TOKYO (Reuters) - Asian shares eased from a near two-year high on Thursday as a long-awaited U.S. tax cut plan failed to inspire investors, though sentiment remained supported by global growth prospects and receding worries about political risks in Europe.
European shares are expected to slip, with spread-betters looking to a fall of up to 0.5 percent in Britain's FTSE, 0.4 percent in France's CAC and 0.3 percent in Germany's DAX.
MSCI's broadest index of Asia-Pacific shares outside Japan were almost flat after falling 0.4 percent earlier in the day. It hit its highest level since June 2015 on Wednesday. Japan's Nikkei dipped 0.1 percent.
U.S. President Donald Trump proposed slashing tax rates for businesses to 15 percent from the current 35 percent for public corporations and 39.6 percent for small businesses, and on overseas corporate profits returned to the country.
But the one-page plan, billed as the biggest tax cut in history by the administration, offered no specifics on how it would be paid for without increasing the deficit, which many analysts think would be difficult to achieve.
"There was virtually no new information, just as expected. He was essentially repeating his campaign promises," said Tomoaki Shishido, senior fixed income strategist at Nomura Securities.
On Wall Street, the S&P 500 ended down 0.05 percent, failing to cling to earlier gains made on optimistic views on corporate earnings.
Overall profits of S&P 500 companies are estimated to have risen 11.8 percent in the first quarter, the most since 2011, according to Thomson Reuters I/B/E/S.
The world's share markets have been bolstered by relief over the first round of the French presidential election and also by signs of solid global economic growth in recent months.
Asian shares have been helped by an upturn in global trade but the U.S. economy is a big wild card going forward because of the uncertainty on its fiscal and trade policies, said Alex Wolf, senior emerging market economist at Standard Life Investments in Hong Kong.
"Chinese demand will slow but not fall off a cliff. European demand is improving and the U.S. is quite strong but it's not clear how much longer that has to run," Wolf said, noting the U.S. is further along in its expansion cycle.
China's growth accelerated at the fastest pace since mid-2015 in the January-March quarter, while South Korea on Thursday also reported stronger than expected first-quarter growth, fuelled by improving global demand.
In contrast, the U.S. economy appears to have slowed, with economists expecting the advance reading of U.S. GDP on Friday to show growth slowing to 1.2 percent in the first quarter from 2.1 percent in the preceding quarter.
Still, investors remained upbeat overall, not least because the steady recovery in the jobs market over the past several years has brought down the jobless rate to its lowest in almost a decade.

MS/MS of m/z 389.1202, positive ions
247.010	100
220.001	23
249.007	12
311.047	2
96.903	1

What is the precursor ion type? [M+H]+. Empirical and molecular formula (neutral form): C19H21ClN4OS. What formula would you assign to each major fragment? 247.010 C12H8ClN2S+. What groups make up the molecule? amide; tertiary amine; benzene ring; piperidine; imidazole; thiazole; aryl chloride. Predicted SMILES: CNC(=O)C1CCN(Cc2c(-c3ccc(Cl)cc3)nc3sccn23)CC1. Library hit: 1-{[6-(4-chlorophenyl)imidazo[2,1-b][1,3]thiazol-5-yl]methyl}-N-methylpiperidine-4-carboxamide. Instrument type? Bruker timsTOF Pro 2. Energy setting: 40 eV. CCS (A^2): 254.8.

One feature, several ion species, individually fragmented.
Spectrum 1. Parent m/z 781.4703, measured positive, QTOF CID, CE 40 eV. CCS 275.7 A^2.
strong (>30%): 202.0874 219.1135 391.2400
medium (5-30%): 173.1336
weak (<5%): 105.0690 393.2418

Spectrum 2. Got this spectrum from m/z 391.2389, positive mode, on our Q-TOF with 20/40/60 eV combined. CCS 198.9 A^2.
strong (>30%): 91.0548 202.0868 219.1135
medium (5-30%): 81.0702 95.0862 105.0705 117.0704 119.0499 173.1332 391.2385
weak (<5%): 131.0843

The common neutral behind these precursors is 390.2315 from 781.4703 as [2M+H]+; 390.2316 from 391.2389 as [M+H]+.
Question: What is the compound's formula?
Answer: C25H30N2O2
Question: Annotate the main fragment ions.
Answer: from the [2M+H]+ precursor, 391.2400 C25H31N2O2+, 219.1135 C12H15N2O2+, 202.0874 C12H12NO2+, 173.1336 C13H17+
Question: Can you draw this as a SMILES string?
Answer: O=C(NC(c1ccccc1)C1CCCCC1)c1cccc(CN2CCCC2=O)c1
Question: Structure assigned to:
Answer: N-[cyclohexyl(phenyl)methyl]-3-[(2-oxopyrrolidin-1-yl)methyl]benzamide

"I think upcoming U.S. data, such as auto sales and a manufacturing survey due early next week, could overshoot after unexpected weakness last month, possibly giving momentum to shares," said Hirokazu Kabeya, chief global strategist at Daiwa Securities.
The U.S. Congress inched toward a deal to fund the government through September but was preparing to possibly extend a midnight Friday deadline in order to wrap up negotiations and avoid an imminent government shutdown. 
Analysts noted, however, that any breakdown in talks and a subsequent government shutdown could raise fresh worries about Trump's ability to push his agenda down the road.
The disappointment on the tax plan prompted falls in U.S. bond yields and the U.S. dollar.
The 10-year U.S. Treasuries yield slipped to 2.314 percent from two-week high of 2.350 percent touched earlier on Wednesday.
The euro traded at $1.0903, having bounced back from Wednesday's low of $1.0856 and near its 4-1/2-month high of $1.09515 touched on Wednesday.
The ECB is scheduled to hold a policy meeting on Thursday, with the focus on the potential for a scaling back of monetary stimulus in the months ahead.
While no changes are expected, policymakers see scope for sending a small signal in June towards reducing monetary stimulus, according to sources, another factor underpinning the single currency.
The dollar slipped to 111.23 yen from near a one-month high of 111.78 yen scored earlier on Wednesday.
The yen showed no reaction after the Bank of Japan kept its policy unchanged, as expected, with traders looking for more clues from Governor Haruhiko Kuroda's news conference later in the day (0630 GMT).
The Canadian dollar and the Mexican peso recovered from losses after Trump said he agreed not to terminate the North American Free Trade Agreement (NAFTA).
Earlier the two currencies were battered as the administration was readying an executive order to withdraw from the trade pact.
The Canadian dollar rose 0.5 percent to C$1.3555 per U.S dollar after having hit a 14-month low of C$1.3648 touched earlier in the day.
Similarly, the Mexican peso jumped 1.0 percent to 19.000 peso to the dollar, off a six-week low of 19.299 peso per dollar on Wednesday.
Oil prices dipped on concerns about globally bloated markets, though traders said that prices seemed to have found support around current levels. [O/R]
Brent futures dropped to $51.60 per barrel, down 22 cents, or 0.42 percent, from their last close. Brent is almost 9 percent below its April peak.
(Editing by Kim Coghill and Jacqueline Wong)